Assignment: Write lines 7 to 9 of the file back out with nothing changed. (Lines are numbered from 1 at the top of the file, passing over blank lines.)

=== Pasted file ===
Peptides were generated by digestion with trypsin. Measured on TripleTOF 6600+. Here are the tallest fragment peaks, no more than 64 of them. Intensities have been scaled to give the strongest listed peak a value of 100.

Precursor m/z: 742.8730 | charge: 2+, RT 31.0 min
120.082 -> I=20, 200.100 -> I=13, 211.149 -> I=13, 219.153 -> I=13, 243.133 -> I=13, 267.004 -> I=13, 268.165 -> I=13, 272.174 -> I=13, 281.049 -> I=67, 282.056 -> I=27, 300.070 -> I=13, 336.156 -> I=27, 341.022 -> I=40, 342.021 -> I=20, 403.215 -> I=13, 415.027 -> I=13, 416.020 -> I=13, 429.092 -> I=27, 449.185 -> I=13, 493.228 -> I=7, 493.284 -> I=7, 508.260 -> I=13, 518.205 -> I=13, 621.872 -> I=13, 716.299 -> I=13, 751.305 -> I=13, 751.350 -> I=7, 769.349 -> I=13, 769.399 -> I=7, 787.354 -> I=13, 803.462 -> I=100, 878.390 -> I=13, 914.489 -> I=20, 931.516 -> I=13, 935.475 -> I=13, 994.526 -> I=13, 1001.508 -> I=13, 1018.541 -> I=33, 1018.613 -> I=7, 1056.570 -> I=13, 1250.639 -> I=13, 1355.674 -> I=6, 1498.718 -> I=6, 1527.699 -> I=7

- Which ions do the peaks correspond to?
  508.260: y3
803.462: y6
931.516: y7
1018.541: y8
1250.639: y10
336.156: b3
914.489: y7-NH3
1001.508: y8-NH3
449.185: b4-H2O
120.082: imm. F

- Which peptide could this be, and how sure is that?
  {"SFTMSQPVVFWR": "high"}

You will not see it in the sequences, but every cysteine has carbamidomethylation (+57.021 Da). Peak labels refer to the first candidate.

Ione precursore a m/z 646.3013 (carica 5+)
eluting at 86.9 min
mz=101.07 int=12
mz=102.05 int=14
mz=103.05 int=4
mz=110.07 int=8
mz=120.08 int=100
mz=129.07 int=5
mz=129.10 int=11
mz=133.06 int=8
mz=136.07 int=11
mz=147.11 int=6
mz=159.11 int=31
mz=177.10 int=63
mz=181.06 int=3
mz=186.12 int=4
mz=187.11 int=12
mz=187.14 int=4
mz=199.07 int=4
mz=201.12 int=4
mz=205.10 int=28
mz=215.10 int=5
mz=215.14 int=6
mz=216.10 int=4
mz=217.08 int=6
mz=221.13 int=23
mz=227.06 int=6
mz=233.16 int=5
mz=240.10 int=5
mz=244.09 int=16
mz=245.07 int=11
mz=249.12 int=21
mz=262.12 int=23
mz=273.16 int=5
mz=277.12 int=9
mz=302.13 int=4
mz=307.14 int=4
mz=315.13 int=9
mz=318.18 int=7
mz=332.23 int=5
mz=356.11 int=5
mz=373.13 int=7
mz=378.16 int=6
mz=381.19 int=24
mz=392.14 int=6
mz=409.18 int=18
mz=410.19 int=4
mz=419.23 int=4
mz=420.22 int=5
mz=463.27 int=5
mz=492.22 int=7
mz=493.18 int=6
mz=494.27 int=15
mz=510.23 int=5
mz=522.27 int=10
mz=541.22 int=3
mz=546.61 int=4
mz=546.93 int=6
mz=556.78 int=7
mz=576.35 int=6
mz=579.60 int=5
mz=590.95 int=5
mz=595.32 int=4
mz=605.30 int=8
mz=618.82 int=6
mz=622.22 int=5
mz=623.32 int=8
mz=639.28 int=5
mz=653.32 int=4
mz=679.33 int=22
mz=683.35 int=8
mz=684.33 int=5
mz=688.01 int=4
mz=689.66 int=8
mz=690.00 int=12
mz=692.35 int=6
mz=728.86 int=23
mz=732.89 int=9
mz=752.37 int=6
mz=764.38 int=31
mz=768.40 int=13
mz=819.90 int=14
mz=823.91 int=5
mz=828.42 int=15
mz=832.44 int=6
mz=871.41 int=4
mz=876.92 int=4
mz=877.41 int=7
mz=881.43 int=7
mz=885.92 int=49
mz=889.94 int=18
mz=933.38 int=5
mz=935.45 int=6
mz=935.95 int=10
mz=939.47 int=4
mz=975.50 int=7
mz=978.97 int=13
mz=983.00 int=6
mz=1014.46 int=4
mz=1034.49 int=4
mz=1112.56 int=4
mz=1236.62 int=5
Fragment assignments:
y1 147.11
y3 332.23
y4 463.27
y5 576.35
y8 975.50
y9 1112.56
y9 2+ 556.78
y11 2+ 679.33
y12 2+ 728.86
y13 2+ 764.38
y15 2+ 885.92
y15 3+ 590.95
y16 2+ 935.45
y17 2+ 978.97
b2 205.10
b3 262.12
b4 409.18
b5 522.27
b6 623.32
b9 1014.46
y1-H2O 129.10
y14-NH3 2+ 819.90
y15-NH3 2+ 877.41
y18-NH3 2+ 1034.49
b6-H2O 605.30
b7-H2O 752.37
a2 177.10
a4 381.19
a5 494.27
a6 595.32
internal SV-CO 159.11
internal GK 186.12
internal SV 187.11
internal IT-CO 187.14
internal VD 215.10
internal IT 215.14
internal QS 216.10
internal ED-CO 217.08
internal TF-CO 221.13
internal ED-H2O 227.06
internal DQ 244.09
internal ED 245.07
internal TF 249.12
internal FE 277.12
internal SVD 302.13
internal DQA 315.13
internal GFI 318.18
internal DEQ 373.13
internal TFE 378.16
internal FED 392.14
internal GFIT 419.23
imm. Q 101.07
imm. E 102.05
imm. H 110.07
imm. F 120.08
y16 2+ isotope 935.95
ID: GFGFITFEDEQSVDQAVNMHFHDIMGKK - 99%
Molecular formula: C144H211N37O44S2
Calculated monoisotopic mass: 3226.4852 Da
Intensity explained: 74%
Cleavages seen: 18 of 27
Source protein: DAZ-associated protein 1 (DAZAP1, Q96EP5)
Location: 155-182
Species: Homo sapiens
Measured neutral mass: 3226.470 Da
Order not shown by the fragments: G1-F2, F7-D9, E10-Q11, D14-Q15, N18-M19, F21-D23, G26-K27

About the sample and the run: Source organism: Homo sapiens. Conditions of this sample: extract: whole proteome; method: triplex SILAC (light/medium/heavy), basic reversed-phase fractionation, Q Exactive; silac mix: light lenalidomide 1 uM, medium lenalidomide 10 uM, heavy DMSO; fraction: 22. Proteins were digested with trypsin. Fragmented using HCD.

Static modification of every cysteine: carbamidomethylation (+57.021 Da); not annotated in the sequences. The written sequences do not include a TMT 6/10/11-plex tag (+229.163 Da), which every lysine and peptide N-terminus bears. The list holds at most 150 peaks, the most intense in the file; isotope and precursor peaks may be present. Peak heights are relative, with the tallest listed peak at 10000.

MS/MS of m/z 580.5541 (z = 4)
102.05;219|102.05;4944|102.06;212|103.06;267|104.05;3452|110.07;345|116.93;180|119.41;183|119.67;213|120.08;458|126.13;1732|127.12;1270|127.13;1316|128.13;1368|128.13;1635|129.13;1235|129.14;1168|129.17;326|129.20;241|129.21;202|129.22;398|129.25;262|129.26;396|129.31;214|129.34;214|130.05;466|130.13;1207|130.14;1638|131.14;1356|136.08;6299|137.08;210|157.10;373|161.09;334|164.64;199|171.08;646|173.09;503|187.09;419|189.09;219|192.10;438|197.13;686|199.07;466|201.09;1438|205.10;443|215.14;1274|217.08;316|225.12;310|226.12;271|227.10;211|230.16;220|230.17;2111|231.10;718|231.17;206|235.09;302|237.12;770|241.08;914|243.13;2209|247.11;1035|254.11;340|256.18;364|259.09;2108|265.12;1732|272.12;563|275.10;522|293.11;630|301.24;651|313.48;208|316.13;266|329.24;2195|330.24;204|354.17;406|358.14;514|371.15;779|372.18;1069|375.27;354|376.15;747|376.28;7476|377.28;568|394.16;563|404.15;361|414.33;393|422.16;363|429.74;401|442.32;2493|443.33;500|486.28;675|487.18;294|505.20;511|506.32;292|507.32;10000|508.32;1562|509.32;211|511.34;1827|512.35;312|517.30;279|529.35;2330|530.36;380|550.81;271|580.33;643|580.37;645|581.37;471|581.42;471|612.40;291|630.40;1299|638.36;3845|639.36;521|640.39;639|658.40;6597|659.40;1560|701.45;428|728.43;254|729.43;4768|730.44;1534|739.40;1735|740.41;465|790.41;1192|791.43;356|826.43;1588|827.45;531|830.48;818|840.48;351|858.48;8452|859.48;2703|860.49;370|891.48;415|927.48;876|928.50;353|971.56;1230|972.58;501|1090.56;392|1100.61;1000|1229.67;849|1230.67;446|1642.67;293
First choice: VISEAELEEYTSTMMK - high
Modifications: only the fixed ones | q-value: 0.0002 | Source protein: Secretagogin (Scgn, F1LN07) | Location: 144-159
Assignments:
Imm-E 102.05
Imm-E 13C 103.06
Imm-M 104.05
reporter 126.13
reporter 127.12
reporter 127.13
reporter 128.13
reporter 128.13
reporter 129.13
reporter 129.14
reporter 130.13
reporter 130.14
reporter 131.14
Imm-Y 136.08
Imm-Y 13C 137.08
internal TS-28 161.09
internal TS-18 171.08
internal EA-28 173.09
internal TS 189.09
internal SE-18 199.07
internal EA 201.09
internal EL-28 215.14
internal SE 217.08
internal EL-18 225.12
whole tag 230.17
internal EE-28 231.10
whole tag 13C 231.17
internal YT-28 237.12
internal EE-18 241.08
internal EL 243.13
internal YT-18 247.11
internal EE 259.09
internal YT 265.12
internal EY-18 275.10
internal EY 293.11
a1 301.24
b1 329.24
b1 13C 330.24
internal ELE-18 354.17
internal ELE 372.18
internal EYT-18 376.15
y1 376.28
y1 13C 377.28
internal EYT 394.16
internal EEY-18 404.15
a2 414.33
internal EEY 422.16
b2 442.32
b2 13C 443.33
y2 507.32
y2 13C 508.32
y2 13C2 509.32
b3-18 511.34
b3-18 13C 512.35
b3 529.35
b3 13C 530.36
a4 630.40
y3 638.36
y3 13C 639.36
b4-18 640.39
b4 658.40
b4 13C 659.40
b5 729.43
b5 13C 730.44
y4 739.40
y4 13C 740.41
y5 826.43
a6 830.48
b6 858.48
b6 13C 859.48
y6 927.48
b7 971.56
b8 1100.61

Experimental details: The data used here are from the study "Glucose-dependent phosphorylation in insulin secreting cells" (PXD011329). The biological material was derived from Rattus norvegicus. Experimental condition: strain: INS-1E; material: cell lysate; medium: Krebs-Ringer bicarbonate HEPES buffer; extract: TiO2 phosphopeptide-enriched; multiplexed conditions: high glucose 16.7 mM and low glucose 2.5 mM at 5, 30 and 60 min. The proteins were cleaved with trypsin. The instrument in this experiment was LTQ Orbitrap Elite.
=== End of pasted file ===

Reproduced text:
931.516: y7
1018.541: y8
1250.639: y10